And the LORD went before them by day in a pillar of cloud to lead them along the way, and by night in a pillar of fire to give them light, that they might travel by day and by night. Exodus 13:21
In the time of Moses, God led his people in a very visible way. There was the burning bush, the storm on Mt. Sinai, and the pillars of cloud and fire. The big theological word for this is theophany. Sometimes we wish God would act in the same way today. Wouldn’t it be easier if we could actually see God? If we could all just get in our cars and drive off in a convoy with God leading the way? Wouldn’t we be less likely to go astray? Surely we’d get things right if God would just make himself plain.
The thing is, He has. For one thing, we have His word, the Bible. It has plenty of instructions the ancient Israelites had to do without. We also have the example of Jesus. Jesus was the ultimate theophany, God made man. The Israelites didn’t have Him either; they had Moses, a prophet, but just a man who spoke with God, not God Himself. So what is our excuse?
Well, it’s true that we’re only human, filled with original sin. The best of us can misunderstand, be tempted, or lose our way. However, in the long run, we don’t have an excuse. Most of the time we know we’re not following our leader, because we simply chose to go our own way. We’re no different than Adam and Eve who decided it would be okay to eat that fruit because it looked desirable. We’re no different than the people in the days of the Judges who “did what was right in their own eyes.”
So what should we do if we’re really intent on following God? Read His word — He gave it to us for a reason. Take it as it stands. Don’t try to weasel out of what God has made clear. Imitate Christ. The Bible says He was tempted, just as we are, but did not sin. Pray. Lay your decisions at God’s feet. Communicate your fears, frustrations and hopes. God is the leader who won’t let you down; but you have to follow.
Maybe you don’t think you’re not good enough to lead. You have sins in your past (not to mention present); you don’t have the right skill set; you aren’t educated enough and so on. If you feel this way, take a closer look at some of the great leaders of the Bible.
Jacob was a cheater, Peter had a temper, David had an affair, Noah got drunk, Jonah ran from God, Paul was a murderer, Gideon was insecure, Miriam was a gossip, Martha was a worrier, Thomas was a doubter, Sara was impatient, Elijah was moody, Moses stuttered, Abraham was old,… and Lazarus was dead. God doesn’t call the qualified, He qualifies the CALLED!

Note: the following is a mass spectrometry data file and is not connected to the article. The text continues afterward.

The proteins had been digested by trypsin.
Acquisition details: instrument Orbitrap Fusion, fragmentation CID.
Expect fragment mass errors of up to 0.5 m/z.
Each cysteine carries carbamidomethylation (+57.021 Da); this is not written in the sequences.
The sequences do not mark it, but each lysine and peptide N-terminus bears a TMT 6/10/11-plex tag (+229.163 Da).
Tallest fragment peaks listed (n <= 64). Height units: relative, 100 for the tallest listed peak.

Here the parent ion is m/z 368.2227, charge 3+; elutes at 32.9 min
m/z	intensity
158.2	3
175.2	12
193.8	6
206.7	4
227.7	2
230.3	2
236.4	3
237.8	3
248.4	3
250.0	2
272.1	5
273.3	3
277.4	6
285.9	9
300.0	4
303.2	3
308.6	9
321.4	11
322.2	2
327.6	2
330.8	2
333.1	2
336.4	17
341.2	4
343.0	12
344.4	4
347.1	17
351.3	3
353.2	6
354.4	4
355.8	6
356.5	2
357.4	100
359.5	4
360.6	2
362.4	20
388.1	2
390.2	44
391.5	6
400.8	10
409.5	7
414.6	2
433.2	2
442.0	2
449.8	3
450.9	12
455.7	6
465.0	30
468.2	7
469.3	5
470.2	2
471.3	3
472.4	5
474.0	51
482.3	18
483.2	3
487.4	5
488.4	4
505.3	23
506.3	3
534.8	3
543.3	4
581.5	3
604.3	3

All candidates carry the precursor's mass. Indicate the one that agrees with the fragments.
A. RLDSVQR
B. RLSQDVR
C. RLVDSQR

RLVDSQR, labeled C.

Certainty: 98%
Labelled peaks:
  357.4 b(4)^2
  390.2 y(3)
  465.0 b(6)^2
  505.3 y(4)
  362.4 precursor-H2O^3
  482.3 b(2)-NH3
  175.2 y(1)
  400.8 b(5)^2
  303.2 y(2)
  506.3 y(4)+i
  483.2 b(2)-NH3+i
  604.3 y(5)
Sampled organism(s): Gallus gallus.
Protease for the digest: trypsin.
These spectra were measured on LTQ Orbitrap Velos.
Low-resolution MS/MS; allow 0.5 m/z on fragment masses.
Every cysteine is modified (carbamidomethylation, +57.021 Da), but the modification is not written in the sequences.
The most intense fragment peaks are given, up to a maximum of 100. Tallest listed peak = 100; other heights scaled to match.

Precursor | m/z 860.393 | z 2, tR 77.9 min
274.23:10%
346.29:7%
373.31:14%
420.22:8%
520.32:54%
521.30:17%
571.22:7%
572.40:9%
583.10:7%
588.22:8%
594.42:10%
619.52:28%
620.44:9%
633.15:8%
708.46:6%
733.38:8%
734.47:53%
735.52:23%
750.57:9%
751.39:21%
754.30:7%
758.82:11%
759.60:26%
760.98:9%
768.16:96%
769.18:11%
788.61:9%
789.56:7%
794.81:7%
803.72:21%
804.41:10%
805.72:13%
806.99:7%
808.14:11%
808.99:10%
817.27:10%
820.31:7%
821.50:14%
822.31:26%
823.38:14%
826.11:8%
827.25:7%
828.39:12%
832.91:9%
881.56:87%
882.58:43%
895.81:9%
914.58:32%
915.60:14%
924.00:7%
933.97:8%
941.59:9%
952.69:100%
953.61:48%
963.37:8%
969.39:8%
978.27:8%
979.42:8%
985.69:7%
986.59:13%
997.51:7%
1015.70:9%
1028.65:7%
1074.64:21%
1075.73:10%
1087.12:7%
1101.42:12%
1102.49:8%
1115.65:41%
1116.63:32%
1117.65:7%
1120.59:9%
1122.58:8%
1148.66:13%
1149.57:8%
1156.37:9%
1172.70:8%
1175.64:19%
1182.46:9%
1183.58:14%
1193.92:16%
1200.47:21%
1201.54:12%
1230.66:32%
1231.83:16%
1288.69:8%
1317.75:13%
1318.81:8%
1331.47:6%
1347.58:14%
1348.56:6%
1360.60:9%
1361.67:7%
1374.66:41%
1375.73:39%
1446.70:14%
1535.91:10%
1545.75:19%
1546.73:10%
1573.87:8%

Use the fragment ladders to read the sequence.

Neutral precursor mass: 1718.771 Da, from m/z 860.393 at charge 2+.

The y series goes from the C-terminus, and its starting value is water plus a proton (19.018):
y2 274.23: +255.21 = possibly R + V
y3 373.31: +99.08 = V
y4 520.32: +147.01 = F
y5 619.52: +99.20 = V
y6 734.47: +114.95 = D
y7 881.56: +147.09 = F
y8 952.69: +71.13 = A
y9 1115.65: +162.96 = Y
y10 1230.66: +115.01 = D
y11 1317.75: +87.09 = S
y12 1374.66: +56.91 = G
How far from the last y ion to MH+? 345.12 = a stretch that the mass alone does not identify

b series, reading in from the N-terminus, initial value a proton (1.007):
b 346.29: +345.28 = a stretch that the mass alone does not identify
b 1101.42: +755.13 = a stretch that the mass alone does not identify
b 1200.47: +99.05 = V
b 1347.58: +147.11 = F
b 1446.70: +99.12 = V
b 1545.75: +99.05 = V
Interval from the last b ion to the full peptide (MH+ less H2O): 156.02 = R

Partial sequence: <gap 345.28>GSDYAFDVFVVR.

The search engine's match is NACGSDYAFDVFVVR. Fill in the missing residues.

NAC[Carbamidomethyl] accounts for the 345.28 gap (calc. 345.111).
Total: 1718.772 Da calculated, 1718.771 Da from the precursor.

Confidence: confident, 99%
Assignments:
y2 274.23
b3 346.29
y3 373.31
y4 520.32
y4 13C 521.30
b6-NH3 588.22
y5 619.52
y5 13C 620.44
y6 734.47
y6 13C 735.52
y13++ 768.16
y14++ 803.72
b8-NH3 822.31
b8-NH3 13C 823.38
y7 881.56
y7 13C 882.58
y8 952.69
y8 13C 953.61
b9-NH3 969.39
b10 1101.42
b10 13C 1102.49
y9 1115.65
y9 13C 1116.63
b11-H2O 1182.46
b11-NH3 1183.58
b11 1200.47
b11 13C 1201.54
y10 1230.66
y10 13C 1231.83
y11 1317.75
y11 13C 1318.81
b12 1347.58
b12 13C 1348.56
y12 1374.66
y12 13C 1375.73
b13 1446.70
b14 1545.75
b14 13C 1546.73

I’m not sure where this quote originated, but it hits the nail on the head. Those Biblical heroes we admire had plenty of problems and flaws. They weren’t perfect. They didn’t get it right the first time. They often messed up more than once. They did have one big thing in common: they loved God and they followed Him. They allowed Him to take their lives, warts and all, and mold them into vessels He could use. If you have that quality, you, too can be used by God to lead somebody. Humility and dependence upon God are key qualities of Christian leadership.
I am reminded of a hymn written by Monsenor Cesareo Gabarin, who was a well known composer of Spanish liturgical music. It’s called “Lord You Have Come to the Lakeshore” and expresses Gabrains’ admiration for the humble Christians he encountered during his ministry. Here it is. I think you’ll love it like I do:
“So they sent their sister Rebekah on her way, along with her nurse, and Abraham’s servant and his men.” Genesis 24:59
Now Deborah, Rebekah’s nurse died and was buried under the oak below Bethel. So it was named Allon Bacuth (oak of weeping).” Genesis 35:8
When I was a pilgrim on my first Lutheran Via de Cristo weekend, I was quite excited to be assigned to sit at the table of Deborah. After all, everyone has heard of Deborah, right? Deborah, the warrior, Deborah, the woman who was famous as a leader in a patriarchal society. What a role model! Who wouldn’t be honored to sit at her table?
However, my bubble was burst when I read the name card on the center of our table more closely. I discovered that I was not sitting at the table of Deborah the judge–I was sitting at the table of Deborah, the nursemaid. You probably don’t even know who she is — I didn’t. She is mentioned only twice in the Bible, and only once by name. Frankly, I was disappointed. I resolved that secretly, I would continue to think of my table as the table of Deborah the judge.
In the years since my weekend, I’ve had time to rethink that position. I’ve read the two references to Deborah and what comes between them. Do you realize that Deborah served Rebekah and her family for over eighty years? She must have been greatly loved and greatly mourned for her death to be noted at all. She was buried with honor under a venerable oak, symbol of long life.
When I think about it, I realize that as a leader, I’m a lot more like Deborah the nursemaid than Deborah the judge–in fact most Christians are. We may not be famous, but we can be faithful servants and examples to those around us.